ApacheCon and CloudStack Days Recap – Solving performance and integrated testing challenges to maximize CloudStack deployments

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Last week Austin, Texas played host to ApacheCon and CloudStack Days, events that delved into open-source technologies from the Apache Software Foundation.

I was fortunate to present at both conferences. At ApacheCon, I discussed Guaranteeing Storage Performance in CloudStack and at CloudStack Days, I switched gears and talked about Real-World Integration Testing with Marvin.

In a public or private cloud that’s expected to cost-effectively run mission-critical workloads, leveraging a shared storage infrastructure is imperative. Traditionally though, storage systems in such environments have been plagued by “noisy neighbors.”

Presentation: Delivering reliable software in CloudStack by making use of Marvin

Learn about real world integration testing with Marvin, one of two presentations by SolidFire’s Senior CloudStack Developer Mike Tutkowski last week at events in Austin, TX.

A “noisy neighbor” is an application that unpredictably consumes a disproportionate amount of resources from a shared environment (i.e., unexpectedly consuming too many IOPS from a shared storage system). This complication is the primary reason many businesses hesitate to port their most business-critical workloads to a cloud environment. It’s difficult to justify migrating such applications to a shared environment if it results in unpredictable performance.

My presentation, Guaranteeing Storage Performance in CloudStack, demonstrated how — today — you can confidently run all your application workloads (dev, test, production) in a CloudStack-based cloud that’s backed by SolidFire storage.

SolidFire delivers the unique capability for you to specify performance on a volume-by-volume basis. The performance associated with a given volume is allocated independently from its capacity, enabling you to run mixed workloads confidently on a shared storage system. You can rest easy that application IO associated with one volume on the system will not impact the IO of any other volume on the system. SolidFire enables the economics of a shared storage infrastructure along with performance predictability. Not only can you specify performance criteria when creating a volume, but you can later change those criteria on the fly (without having to purchase additional hardware or experience delays due to data movement in the background).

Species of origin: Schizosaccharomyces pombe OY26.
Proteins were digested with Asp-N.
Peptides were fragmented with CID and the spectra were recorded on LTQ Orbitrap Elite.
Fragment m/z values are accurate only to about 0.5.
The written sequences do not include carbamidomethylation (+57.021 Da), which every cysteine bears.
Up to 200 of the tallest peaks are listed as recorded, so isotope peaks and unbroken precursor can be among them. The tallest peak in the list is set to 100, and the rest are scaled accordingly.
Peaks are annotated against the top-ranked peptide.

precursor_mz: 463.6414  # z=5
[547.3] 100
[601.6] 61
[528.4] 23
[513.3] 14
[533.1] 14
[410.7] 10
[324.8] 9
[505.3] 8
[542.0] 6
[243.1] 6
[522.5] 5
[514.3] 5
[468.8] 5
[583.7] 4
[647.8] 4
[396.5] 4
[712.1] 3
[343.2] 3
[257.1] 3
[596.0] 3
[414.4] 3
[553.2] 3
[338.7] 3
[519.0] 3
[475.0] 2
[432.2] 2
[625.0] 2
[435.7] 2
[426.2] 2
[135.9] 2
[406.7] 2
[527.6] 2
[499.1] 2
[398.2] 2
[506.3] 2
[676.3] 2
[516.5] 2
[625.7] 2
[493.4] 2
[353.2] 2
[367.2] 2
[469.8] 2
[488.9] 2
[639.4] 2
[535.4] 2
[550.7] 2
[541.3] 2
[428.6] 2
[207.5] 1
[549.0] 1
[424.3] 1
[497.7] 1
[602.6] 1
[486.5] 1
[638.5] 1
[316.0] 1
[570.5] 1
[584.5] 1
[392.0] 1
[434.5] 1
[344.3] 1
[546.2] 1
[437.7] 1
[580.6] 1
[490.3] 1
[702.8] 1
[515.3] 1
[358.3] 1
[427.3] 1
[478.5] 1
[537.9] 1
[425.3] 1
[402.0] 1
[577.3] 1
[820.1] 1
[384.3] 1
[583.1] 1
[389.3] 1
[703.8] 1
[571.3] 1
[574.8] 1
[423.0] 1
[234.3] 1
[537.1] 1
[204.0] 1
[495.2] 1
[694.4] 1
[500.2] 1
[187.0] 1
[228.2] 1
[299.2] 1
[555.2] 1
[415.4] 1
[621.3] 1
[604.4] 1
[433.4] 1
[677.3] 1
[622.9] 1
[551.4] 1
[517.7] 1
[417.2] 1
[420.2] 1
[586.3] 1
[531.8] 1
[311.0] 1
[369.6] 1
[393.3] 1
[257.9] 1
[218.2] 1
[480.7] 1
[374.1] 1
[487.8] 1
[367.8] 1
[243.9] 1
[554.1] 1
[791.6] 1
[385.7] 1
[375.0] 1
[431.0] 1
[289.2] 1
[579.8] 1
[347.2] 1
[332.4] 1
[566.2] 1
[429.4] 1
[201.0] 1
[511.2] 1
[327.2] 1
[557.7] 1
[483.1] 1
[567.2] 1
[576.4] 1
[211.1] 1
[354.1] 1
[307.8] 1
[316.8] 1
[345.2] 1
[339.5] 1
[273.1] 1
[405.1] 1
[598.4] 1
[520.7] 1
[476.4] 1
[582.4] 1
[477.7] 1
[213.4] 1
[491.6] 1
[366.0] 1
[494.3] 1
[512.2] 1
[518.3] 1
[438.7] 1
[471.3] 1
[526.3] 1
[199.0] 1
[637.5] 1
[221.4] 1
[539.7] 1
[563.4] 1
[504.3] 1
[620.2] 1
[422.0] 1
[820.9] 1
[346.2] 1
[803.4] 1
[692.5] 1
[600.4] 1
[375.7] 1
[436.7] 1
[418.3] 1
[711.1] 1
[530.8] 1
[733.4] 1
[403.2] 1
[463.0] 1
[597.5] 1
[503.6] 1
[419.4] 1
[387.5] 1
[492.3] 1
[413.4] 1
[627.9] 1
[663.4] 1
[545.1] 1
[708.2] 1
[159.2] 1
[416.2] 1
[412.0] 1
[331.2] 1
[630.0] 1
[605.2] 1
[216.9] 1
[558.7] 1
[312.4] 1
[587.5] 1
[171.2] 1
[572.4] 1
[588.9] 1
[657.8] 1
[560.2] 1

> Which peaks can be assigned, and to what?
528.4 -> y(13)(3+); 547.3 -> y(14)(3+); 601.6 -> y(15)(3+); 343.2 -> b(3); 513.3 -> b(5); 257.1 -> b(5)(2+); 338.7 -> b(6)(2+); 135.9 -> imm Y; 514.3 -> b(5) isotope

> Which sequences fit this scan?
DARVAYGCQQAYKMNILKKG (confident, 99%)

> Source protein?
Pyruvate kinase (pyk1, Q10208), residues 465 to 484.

At CloudStack Days, I changed topics to the subject of delivering reliable software in CloudStack by making use of Marvin, which is a collection of software and tools for building automated integration tests.

CloudStack is a very dynamic product enhanced and extended by many developers from many companies across a variety of industries. Marvin, written in Python, contains a variety of software to facilitate end-to-end testing of CloudStack:

  • A module called deployDataCenter. This module can be run as a script that accepts a JSON (JavaScript Object Notation) input file that describes the CloudStack cloud you’d like created and, as output, builds that CloudStack cloud.

  • A module, cloudstackConnection, that handles low-level details of communication with the CloudStack Management Server (such as building a signature for an API command).

  • Modules that make it easier to send commands and receive responses to/from the CloudStack Management Server (e.g., CreateStoragePoolCmd and CreateStoragePoolResponse).

  • Common abstractions like volumes, snapshots, hosts, etc.

  • Utility modules for performing common activities (e.g., restarting the CloudStack Management Server).

I provided a real-world example where SolidFire has developed integration tests using Marvin. You can view the presentation here.

Apache and the Linux Foundation did a great job bringing together its developers and users in Austin last week. I had a lot of fun discussing performance predictability in a cloud storage environment with a variety of individuals. It was also nice to hear how useful my Marvin discussion was for new CloudStack developers. I’m definitely looking forward to attending future events from those organizations.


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